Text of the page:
Days 40 to 48: Bella Bella to Port Hardy

Trip Start Apr 07, 2010
Trip End Jan 19, 2012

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Flag of Canada  , British Columbia,
Wednesday, May 26, 2010

Day 40 (May 17, 2010): We've only used 2 liters of white gas in 40 days. We'll see if we can finish the trip with a grand total of 1 gallon (3.6 L). Today was supposed to be a "town day "(update blog, laundry, shower, phone calls, and groceries). Well, it was, but not the day we had planned. After departing this morning and paddling 1.5 miles, we pass in front of Dryad Point Lighthouse and snap a few photos of it. We see a guy coming down to greet us and he invites us for coffee. Dan and his wife, Debby, are lighthouse keepers. They are very nice and let us use the internet (blog done!), make a few phone calls (done!), and even invite us to stay for lunch. We get to see the day-to-day life of a lightkeeper -- only 27 left on Canada's West Coast. We enjoyed their company so much that we stayed with them until 4pm.
    Next, Bella Bella. As we approach town, we ask for the grocrey store and are told it closes at 5pm. We shop for one week's worth of food in 15 minutes (done!). Selection is poor and prices are outrageously high...$5 for 5 slices of pre-packaged roast beef...crazy! No laundromat, public showers, or library in town, so we're out of here. As we begin to paddle out of town, we see 2 kayakers, the first kayakers we've seen since the beginning of the trip. Andrea and Brook are travelling doctors and are in Bella Bella for 2 weeks. They off to let us use their washing machine, so we do their casual after-work paddle with them. Long story short, we will spend the evening with them, which covers shower (done!) and laundry (done!). And, so ends our "town day."

Day 41:  Today is boat maintenance day. We have to do it once during this trip and it is not fun at all. But we committed to disassembling the boat and lubricating the frame at least once during the trip to make sure the aluminum tubes won't seize. Since we are a little more than half way through the Inside Passage, we decide to do it today. The good news is that we have a hose and a clean deck to work with. The bad news is that it rained all day. It took us close to 5 hours to disassemble, clean, lubricate, reassemble, and outfit the boat. Our hands are a mess; completely white and the skin is peeling off our fingers.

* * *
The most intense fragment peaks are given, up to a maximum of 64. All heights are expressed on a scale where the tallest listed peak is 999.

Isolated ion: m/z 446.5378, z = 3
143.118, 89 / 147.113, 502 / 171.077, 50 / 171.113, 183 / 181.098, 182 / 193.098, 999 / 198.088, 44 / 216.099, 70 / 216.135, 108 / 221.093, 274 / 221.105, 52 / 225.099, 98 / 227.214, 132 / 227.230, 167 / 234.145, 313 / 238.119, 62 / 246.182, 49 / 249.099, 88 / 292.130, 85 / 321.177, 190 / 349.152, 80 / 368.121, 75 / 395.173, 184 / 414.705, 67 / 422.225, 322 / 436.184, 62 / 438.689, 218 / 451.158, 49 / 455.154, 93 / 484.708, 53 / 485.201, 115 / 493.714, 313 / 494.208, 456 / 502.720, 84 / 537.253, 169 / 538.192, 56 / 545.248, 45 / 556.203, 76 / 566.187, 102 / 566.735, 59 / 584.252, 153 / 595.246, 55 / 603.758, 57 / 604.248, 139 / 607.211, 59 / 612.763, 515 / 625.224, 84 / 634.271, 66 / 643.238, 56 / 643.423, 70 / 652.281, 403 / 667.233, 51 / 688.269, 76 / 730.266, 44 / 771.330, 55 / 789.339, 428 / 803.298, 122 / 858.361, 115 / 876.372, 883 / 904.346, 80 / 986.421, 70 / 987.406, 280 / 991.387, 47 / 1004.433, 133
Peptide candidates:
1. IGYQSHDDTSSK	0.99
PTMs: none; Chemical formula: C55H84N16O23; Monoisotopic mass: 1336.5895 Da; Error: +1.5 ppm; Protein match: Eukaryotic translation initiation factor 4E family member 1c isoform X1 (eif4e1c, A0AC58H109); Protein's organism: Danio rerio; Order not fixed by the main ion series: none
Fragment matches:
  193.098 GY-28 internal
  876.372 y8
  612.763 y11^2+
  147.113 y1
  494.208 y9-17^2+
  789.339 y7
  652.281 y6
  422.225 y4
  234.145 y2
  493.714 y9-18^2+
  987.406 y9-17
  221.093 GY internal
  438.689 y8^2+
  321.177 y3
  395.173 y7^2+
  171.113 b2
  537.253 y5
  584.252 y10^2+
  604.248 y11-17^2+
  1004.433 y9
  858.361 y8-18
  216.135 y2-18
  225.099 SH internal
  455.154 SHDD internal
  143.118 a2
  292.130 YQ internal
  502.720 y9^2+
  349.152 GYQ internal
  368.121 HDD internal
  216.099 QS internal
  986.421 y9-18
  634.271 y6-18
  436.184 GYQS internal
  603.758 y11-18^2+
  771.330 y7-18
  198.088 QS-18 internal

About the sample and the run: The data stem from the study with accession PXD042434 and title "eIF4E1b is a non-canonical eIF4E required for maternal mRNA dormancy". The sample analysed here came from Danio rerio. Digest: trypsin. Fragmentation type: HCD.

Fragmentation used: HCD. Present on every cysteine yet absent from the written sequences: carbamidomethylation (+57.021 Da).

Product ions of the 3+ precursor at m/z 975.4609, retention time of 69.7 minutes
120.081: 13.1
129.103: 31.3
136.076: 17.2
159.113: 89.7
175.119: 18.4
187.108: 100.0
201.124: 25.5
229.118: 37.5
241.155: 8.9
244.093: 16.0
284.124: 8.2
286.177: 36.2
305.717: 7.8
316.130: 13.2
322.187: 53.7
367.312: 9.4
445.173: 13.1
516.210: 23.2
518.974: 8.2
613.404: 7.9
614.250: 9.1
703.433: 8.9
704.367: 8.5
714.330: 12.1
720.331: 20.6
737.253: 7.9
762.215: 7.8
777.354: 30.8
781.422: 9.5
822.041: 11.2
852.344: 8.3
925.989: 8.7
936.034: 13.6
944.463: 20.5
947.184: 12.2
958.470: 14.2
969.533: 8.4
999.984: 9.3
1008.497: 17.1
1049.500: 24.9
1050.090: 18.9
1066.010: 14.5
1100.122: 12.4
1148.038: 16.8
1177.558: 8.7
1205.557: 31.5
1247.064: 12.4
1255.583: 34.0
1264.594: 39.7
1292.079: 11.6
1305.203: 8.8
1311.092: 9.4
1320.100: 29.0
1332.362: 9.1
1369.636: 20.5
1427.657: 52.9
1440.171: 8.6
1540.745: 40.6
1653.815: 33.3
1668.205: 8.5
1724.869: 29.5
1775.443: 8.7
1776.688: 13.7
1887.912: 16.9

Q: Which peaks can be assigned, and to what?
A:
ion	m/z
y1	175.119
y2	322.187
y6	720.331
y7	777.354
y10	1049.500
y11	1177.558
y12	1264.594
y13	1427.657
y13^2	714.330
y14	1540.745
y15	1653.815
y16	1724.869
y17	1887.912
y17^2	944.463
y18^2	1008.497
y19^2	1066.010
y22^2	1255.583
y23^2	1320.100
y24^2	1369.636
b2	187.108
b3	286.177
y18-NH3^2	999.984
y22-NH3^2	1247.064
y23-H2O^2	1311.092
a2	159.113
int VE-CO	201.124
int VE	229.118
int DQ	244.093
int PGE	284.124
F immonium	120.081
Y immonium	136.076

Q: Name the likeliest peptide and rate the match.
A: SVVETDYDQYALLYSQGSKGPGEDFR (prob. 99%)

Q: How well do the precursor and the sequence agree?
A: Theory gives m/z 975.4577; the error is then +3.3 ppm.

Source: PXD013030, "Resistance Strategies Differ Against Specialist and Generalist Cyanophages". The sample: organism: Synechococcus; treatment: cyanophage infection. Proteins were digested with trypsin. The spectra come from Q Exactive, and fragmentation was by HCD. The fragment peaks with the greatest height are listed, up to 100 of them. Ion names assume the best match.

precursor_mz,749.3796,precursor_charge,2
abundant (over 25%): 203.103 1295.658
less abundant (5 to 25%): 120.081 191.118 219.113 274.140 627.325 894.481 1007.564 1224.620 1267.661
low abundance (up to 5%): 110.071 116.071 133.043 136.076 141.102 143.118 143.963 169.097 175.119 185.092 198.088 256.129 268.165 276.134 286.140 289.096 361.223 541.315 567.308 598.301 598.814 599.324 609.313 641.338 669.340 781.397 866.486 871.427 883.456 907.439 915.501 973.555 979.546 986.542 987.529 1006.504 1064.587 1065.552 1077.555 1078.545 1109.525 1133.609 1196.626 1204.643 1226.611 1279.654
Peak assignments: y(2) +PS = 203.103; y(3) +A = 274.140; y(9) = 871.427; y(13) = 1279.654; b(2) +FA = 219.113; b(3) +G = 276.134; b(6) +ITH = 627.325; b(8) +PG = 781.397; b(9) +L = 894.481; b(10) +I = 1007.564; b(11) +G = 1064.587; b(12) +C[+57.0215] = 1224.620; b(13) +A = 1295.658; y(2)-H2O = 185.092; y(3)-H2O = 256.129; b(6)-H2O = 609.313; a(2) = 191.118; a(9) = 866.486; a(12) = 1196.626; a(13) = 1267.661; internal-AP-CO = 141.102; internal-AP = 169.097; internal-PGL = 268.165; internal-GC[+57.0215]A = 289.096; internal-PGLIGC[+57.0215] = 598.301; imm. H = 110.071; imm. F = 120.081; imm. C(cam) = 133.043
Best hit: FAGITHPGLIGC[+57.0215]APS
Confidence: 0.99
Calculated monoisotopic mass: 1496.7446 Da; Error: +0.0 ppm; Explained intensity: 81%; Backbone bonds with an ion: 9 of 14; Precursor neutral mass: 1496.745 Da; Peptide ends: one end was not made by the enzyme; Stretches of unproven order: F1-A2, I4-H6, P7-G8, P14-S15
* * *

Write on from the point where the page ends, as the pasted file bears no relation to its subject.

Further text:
We are finally on the water at 3pm. Just as we depart, we see "Norm," a dude that arrives on a paddleboard escorted by 2 kayakers. We saw a flyer yesterday about him -- he's here to talk about saving the bears. The whole town is here to greet him...what a hero!
    We don't have that much time left in the day, but are still able to cover 13 miles this afternoon in pouring rain at times.

Day 42: Late departure today. We're on the water at 10:30am. We had some rain overnight and when we woke up this morning, so we started slowly. The wind is behind us so we are quick on the water. After 14 miles covered in 3.5 hours, we arrive in Namu, an abandoned town that peaked at 400 inhabitants only 20 years ago. Now that the town only has 2 permanent residents, they have a lot of projects on their hands while the town is falling apart. A quick tour of the town as we are on our way South again.
    We approach a grey whale that we've been looking at for a while. It pops out of the water only 100 feet from us. Simply spectacular...whao!
    We end the day in Warrior Bay, were we find a ritual house that seems to be used by First Nation tribes to perform human sacrifices*...this will be our home for the night.

*Okay, not really, but that sounded cool, didn't it? :)

Day 43: We get up early this morning and are on the water by 7:30am. We couldn't get a forecast on the VHF, but according to someone in Bella Bella, yesterday was supposed to be the worst of it. The sky is blue above us with a few clouds, so we figure the storm has passed. As we paddle out of Warrior Bay and round the point, we get a good look at the sky ahead -- gray clouds loom over the mountaintops southwest of us, waiting to burst. Straight South, the sky is a misty gray. The seas are calm, so we continue on...but not for long. By 9am we are caught in a downpour and look for shelter in a cove, but nothing looks good for a landing. The sea is pretty calm, so we keep going despite being drenched. We wish we got up later this morning because we probably wouldn't have even started padding in rain like this. Oh well, can't change the past though.